We were in search of the perfect pancakes so we decided to inspect The Diner in Angel, Islington.
I like the atmosphere. It’s busy, but not crowded. The staff are friendly but cool…
The filter coffee is just what my doctor ordered. If you come early, and stay long enough, you can start with breakfast, end with lunch, and have dinner for dessert. They’ve got locally brewed beer on draught (I recommend the Camden Town Hells).
Unfortunately, we should have ordered something other than the pancakes.
They just aren’t right. I wish they would let me come in and fix them. In no time there would be a line down the street to get in every weekend.
Next time I think I’ll have vegetarian huevos rancheros or a veggie burrito, but I haven’t given up on The Diner completely.
A few blocks North of the Camden Passage tourist’s check-box hot spot eatery, Angel has hidden a fab new pub in plain sight.
The Wenlock and Essex serves a selection of Camden Town’s finest brews, but they don’t stop there. One of your top five favorite frosty beverages is sure to be on offer.
And we would be remiss not to mention the Sunday Roast menu… Love.ly.
Are you busy next weekend?
We have an idea…
This is the story of The Blackcurrant Mess.
Two dudes in London like Mexican food a whole lot. We are going to call them Eric and Dan. As far as I am aware, that is what they also call themselves. There’s so much less confusion in the world already. Where was I?
Eric+Dan+severe appreciation for Mexican food=Chilango. (To my all digital geek peeps, please visit this website.)
This is our local Angel, Islington branch. It’s right on Upper Street – around the corner from the Vue Cinema.
The food is great, but the brand is something amazing all to itself.
Now, I could argue that Mexican style food that is made by non-Mexicans outside of Mexico can hardly be called Mexican, but I have no idea what else it would be called. So I concede my point. Besides, the guacamole was much to my satisfaction.
The mission was pre-cinema food that wouldn’t take all night, wouldn’t cost more than the cinema tickets, and might pass for healthy. Mission accomplished. (P.S. You’re going to need to start using the term ‘cinema’. All the cool people say ‘cinema’.)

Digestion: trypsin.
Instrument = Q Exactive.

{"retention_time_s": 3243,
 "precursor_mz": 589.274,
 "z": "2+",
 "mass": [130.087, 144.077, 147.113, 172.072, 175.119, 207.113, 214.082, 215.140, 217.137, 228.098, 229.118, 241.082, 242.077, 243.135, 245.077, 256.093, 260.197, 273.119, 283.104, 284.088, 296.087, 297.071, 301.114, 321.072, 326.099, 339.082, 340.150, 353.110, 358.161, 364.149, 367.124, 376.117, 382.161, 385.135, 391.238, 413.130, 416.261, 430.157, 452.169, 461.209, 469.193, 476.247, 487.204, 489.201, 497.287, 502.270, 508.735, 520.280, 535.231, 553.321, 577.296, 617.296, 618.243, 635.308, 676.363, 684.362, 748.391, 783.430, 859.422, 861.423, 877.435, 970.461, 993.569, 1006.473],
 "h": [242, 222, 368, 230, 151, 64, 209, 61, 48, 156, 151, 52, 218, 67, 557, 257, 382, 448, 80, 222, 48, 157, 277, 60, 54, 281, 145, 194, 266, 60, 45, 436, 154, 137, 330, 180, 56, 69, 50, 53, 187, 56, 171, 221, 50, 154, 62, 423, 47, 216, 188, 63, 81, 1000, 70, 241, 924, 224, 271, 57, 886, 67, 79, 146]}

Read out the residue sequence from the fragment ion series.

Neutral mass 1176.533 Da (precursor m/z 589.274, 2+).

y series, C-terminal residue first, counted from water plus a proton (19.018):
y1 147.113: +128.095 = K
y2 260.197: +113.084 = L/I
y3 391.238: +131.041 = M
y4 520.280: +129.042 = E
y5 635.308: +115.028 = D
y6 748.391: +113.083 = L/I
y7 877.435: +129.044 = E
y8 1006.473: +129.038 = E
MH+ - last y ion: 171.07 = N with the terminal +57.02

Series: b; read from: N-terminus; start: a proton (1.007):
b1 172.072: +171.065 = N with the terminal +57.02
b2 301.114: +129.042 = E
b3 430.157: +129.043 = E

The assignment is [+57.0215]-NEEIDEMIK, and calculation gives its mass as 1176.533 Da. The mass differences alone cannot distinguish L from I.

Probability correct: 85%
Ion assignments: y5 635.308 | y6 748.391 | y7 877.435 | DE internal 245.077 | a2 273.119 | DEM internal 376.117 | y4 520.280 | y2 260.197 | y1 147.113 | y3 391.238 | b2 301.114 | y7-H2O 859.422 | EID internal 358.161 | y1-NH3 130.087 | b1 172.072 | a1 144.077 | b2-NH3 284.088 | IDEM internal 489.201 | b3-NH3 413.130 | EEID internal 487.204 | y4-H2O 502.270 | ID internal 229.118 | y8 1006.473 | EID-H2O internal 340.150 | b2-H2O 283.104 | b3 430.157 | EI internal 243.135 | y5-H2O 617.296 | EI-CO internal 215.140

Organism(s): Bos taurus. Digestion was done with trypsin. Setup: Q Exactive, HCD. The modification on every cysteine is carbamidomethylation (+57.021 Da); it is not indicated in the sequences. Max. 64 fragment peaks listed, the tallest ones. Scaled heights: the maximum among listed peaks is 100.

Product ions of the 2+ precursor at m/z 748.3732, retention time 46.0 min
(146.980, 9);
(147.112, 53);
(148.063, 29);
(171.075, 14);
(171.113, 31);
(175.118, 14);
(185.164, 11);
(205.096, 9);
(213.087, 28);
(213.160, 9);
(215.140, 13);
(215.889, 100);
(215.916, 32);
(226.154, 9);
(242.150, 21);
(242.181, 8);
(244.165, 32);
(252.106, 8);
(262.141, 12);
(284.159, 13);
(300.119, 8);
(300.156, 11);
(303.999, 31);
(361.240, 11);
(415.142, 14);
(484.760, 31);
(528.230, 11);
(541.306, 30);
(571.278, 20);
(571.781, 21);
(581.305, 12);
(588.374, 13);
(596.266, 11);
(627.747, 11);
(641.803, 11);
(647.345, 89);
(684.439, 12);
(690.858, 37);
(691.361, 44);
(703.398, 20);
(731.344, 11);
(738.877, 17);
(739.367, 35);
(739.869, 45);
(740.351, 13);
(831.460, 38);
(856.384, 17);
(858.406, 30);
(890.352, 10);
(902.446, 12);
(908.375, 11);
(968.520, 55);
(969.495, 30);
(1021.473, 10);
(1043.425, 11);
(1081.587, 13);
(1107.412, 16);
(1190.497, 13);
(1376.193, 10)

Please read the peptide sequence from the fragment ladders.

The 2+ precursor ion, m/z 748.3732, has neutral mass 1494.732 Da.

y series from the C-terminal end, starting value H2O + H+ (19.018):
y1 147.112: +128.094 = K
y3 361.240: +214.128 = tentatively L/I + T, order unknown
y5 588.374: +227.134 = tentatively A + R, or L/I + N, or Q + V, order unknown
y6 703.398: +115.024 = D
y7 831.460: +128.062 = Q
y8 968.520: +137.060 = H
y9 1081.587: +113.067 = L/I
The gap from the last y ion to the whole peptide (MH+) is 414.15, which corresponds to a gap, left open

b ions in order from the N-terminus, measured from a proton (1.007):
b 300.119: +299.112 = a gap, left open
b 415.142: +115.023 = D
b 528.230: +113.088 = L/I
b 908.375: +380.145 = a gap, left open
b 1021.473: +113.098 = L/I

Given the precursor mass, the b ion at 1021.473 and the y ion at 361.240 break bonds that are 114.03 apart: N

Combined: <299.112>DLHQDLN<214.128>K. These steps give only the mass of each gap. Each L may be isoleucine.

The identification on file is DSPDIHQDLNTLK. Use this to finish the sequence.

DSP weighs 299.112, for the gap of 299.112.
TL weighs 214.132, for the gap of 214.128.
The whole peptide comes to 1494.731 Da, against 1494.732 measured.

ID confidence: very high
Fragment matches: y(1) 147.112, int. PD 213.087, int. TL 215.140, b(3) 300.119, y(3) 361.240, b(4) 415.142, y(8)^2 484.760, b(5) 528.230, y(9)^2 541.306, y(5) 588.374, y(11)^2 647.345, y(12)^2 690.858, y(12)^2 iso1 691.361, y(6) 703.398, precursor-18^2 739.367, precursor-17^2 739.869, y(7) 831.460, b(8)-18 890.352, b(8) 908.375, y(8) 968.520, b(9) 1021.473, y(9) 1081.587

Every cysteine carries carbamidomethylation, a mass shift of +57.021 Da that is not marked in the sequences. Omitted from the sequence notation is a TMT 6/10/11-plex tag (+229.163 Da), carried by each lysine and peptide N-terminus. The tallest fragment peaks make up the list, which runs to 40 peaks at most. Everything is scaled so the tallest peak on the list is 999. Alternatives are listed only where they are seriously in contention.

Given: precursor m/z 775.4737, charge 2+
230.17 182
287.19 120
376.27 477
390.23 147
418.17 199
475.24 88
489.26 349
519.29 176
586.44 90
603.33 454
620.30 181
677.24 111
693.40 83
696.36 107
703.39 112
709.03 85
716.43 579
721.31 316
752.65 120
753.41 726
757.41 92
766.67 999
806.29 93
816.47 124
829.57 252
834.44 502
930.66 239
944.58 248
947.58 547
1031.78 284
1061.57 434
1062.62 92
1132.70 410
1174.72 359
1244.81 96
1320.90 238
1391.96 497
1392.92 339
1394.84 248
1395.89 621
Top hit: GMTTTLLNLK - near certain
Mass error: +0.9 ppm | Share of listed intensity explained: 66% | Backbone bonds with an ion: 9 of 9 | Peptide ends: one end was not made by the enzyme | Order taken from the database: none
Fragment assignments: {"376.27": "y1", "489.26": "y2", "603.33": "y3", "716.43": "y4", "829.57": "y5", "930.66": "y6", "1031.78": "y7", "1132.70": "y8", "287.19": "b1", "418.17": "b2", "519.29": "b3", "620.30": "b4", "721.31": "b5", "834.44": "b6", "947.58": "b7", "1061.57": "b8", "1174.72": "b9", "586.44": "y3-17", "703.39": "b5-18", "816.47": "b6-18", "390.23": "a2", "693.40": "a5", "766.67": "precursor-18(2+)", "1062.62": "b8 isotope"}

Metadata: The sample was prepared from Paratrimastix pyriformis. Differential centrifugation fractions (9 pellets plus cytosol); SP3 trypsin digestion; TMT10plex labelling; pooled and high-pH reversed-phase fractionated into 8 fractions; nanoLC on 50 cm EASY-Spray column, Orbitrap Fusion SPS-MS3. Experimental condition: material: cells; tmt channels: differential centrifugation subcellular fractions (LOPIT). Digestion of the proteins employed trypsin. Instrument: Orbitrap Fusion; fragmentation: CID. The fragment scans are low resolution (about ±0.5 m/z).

We’ll be back.
Superman can have his Fortress of Solitude; I’ll be drinking a vegan milkshake at Shake Away gathering the strength to save the world.
Just don’t tell anyone this is my phone booth. But do go in and order a milk shake before your movie.
The wings give it away right?
Anywhats-it, whether you get the vegan deal or not, order extra ice cream. Trust me on this one. They have a wall of toppings for your super pleasure.
Offer to take a photo of a tourist. Transform.
Now that my secret is out, should I get a PO Box for the fan mail?
My friends have been telling me about nice walks along “the canal”, but I nodded my head and smiled with no concept of this activity. Recently, Drew and I actually walked along a short stretch of canal in the Islington area. It’s really such a strange new thing to me…
The canals were built in the 18th century to transport goods (and then people) more cheaply and faster than by land. Now you can find walkers, bikers, and people lounging on the edge of the canals. Canal boats are still in use, though for different purposes these days!
Some of the coolest looking buildings in Islington can be found on a canal walk. It would be pretty cool to live in one of the reclaimed warehouse flats with a balcony overlooking the water. I wonder what Midnight would think of that…
This weekend Drew and I enjoyed ourselves at the Barbican Centre for two very different shows.Â On Saturday we had a lovely lunch at the Waterside Cafe before enjoying a special showing of The Day the Earth Stood Still in a very nice cinema.Â After the show we had dinner at Tortilla in Islington and spent some time at Borders.
Today we had another horrible rendition of biscuits (Jackie told me not to make biscuits without Martha White flour and I had no idea what he meant until now) before we got ready to head back to the Barbican. Â
Drew treated me to theatre tickets.Â We sawÂ a very special show â€“ the Catherine Wheels Theatre Company production of Hansel and Gretel.Â What makes the show so special is that you travel with the characters through the set and you stay very close to the action.Â I say thatâ€™s what makes it special as if the characters are not magical and wonderful, but oh, they are!Â Because the play is meant to be enjoyed by children and adults alike, there is something for everyone, but the chance for children to move between scenes is beneficial in several ways.Â Firstly, they experience the set.Â It was really cool and spooky (and festive) in all the right ways.Â Secondly, they have the opportunity to break their little attention spans to move from place to place.Â Thirdly, they get to touch things and feel a part of the action.
I cannot say enough about how much I enjoyed this performance of a classic piece of childrenâ€™s literature.Â Not only does it appeal to the part of me that studied nursery rhymes and storytelling.Â It also speaks to that part of me that majored in theatre for two semesters and minored in dance to the end.Â I really appreciated the care that was taken in designing clever sets and staging that placed the audience, well, on stage.Â Itâ€™s brilliant.
Tonight we have labored over the tentative itinerary for our holiday.Â We have booked a rental car and started our packing lists.Â I have something to read on the plane and much laundry has been done.Â We canâ€™t wait to see you.